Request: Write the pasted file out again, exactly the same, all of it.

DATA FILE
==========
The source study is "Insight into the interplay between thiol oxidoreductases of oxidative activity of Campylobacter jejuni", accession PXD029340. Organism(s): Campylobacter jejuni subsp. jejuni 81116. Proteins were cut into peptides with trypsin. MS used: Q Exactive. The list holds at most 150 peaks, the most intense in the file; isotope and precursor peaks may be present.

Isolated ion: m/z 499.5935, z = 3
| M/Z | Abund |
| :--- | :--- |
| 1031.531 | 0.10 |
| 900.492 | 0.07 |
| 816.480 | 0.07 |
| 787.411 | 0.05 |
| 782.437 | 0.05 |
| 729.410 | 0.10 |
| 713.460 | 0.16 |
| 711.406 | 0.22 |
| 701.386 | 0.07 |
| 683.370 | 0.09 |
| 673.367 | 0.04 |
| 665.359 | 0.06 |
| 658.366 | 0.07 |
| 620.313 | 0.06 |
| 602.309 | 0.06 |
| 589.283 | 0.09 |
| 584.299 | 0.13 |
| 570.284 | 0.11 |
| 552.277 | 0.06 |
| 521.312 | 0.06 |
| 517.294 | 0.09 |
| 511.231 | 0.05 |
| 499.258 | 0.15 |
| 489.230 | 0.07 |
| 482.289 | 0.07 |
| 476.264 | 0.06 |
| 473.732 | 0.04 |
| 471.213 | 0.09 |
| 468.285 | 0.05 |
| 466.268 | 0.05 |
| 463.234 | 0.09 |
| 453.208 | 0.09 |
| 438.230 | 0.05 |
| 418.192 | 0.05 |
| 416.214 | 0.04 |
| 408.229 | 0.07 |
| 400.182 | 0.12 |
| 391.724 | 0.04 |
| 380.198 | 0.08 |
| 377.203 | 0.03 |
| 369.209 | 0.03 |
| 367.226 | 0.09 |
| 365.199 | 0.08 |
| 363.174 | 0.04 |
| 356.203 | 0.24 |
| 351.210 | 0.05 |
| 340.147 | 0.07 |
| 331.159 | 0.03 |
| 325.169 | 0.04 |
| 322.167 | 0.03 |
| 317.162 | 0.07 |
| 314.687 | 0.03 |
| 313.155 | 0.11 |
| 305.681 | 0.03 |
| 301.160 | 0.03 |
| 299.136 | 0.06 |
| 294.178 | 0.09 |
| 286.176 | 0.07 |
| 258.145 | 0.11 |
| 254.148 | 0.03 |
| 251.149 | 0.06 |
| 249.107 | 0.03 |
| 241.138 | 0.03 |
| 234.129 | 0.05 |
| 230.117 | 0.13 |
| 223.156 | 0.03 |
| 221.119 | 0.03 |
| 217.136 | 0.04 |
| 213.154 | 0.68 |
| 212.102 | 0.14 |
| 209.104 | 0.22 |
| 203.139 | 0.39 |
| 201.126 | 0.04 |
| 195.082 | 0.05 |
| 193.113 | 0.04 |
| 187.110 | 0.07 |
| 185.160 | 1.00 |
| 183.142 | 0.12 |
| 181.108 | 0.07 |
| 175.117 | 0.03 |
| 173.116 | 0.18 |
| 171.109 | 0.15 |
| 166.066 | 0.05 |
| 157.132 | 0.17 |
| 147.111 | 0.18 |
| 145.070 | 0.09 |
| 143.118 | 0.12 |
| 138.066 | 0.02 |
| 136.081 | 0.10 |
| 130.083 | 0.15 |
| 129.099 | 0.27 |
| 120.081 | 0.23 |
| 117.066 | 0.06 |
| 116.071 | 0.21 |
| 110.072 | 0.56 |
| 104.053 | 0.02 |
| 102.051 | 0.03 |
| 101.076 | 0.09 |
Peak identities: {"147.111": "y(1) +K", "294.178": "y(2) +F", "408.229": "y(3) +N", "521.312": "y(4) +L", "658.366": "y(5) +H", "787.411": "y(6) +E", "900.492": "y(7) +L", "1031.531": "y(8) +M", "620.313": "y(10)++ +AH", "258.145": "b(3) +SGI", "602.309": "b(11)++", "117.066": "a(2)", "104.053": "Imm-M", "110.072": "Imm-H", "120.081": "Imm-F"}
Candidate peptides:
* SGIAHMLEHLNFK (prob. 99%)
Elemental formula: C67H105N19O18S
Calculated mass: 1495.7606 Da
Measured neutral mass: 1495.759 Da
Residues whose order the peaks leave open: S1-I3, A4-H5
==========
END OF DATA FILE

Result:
The source study is "Insight into the interplay between thiol oxidoreductases of oxidative activity of Campylobacter jejuni", accession PXD029340. Organism(s): Campylobacter jejuni subsp. jejuni 81116. Proteins were cut into peptides with trypsin. MS used: Q Exactive. The list holds at most 150 peaks, the most intense in the file; isotope and precursor peaks may be present.

Isolated ion: m/z 499.5935, z = 3
| M/Z | Abund |
| :--- | :--- |
| 1031.531 | 0.10 |
| 900.492 | 0.07 |
| 816.480 | 0.07 |
| 787.411 | 0.05 |
| 782.437 | 0.05 |
| 729.410 | 0.10 |
| 713.460 | 0.16 |
| 711.406 | 0.22 |
| 701.386 | 0.07 |
| 683.370 | 0.09 |
| 673.367 | 0.04 |
| 665.359 | 0.06 |
| 658.366 | 0.07 |
| 620.313 | 0.06 |
| 602.309 | 0.06 |
| 589.283 | 0.09 |
| 584.299 | 0.13 |
| 570.284 | 0.11 |
| 552.277 | 0.06 |
| 521.312 | 0.06 |
| 517.294 | 0.09 |
| 511.231 | 0.05 |
| 499.258 | 0.15 |
| 489.230 | 0.07 |
| 482.289 | 0.07 |
| 476.264 | 0.06 |
| 473.732 | 0.04 |
| 471.213 | 0.09 |
| 468.285 | 0.05 |
| 466.268 | 0.05 |
| 463.234 | 0.09 |
| 453.208 | 0.09 |
| 438.230 | 0.05 |
| 418.192 | 0.05 |
| 416.214 | 0.04 |
| 408.229 | 0.07 |
| 400.182 | 0.12 |
| 391.724 | 0.04 |
| 380.198 | 0.08 |
| 377.203 | 0.03 |
| 369.209 | 0.03 |
| 367.226 | 0.09 |
| 365.199 | 0.08 |
| 363.174 | 0.04 |
| 356.203 | 0.24 |
| 351.210 | 0.05 |
| 340.147 | 0.07 |
| 331.159 | 0.03 |
| 325.169 | 0.04 |
| 322.167 | 0.03 |
| 317.162 | 0.07 |
| 314.687 | 0.03 |
| 313.155 | 0.11 |
| 305.681 | 0.03 |
| 301.160 | 0.03 |
| 299.136 | 0.06 |
| 294.178 | 0.09 |
| 286.176 | 0.07 |
| 258.145 | 0.11 |
| 254.148 | 0.03 |
| 251.149 | 0.06 |
| 249.107 | 0.03 |
| 241.138 | 0.03 |
| 234.129 | 0.05 |
| 230.117 | 0.13 |
| 223.156 | 0.03 |
| 221.119 | 0.03 |
| 217.136 | 0.04 |
| 213.154 | 0.68 |
| 212.102 | 0.14 |
| 209.104 | 0.22 |
| 203.139 | 0.39 |
| 201.126 | 0.04 |
| 195.082 | 0.05 |
| 193.113 | 0.04 |
| 187.110 | 0.07 |
| 185.160 | 1.00 |
| 183.142 | 0.12 |
| 181.108 | 0.07 |
| 175.117 | 0.03 |
| 173.116 | 0.18 |
| 171.109 | 0.15 |
| 166.066 | 0.05 |
| 157.132 | 0.17 |
| 147.111 | 0.18 |
| 145.070 | 0.09 |
| 143.118 | 0.12 |
| 138.066 | 0.02 |
| 136.081 | 0.10 |
| 130.083 | 0.15 |
| 129.099 | 0.27 |
| 120.081 | 0.23 |
| 117.066 | 0.06 |
| 116.071 | 0.21 |
| 110.072 | 0.56 |
| 104.053 | 0.02 |
| 102.051 | 0.03 |
| 101.076 | 0.09 |
Peak identities: {"147.111": "y(1) +K", "294.178": "y(2) +F", "408.229": "y(3) +N", "521.312": "y(4) +L", "658.366": "y(5) +H", "787.411": "y(6) +E", "900.492": "y(7) +L", "1031.531": "y(8) +M", "620.313": "y(10)++ +AH", "258.145": "b(3) +SGI", "602.309": "b(11)++", "117.066": "a(2)", "104.053": "Imm-M", "110.072": "Imm-H", "120.081": "Imm-F"}
Candidate peptides:
* SGIAHMLEHLNFK (prob. 99%)
Elemental formula: C67H105N19O18S
Calculated mass: 1495.7606 Da
Measured neutral mass: 1495.759 Da
Residues whose order the peaks leave open: S1-I3, A4-H5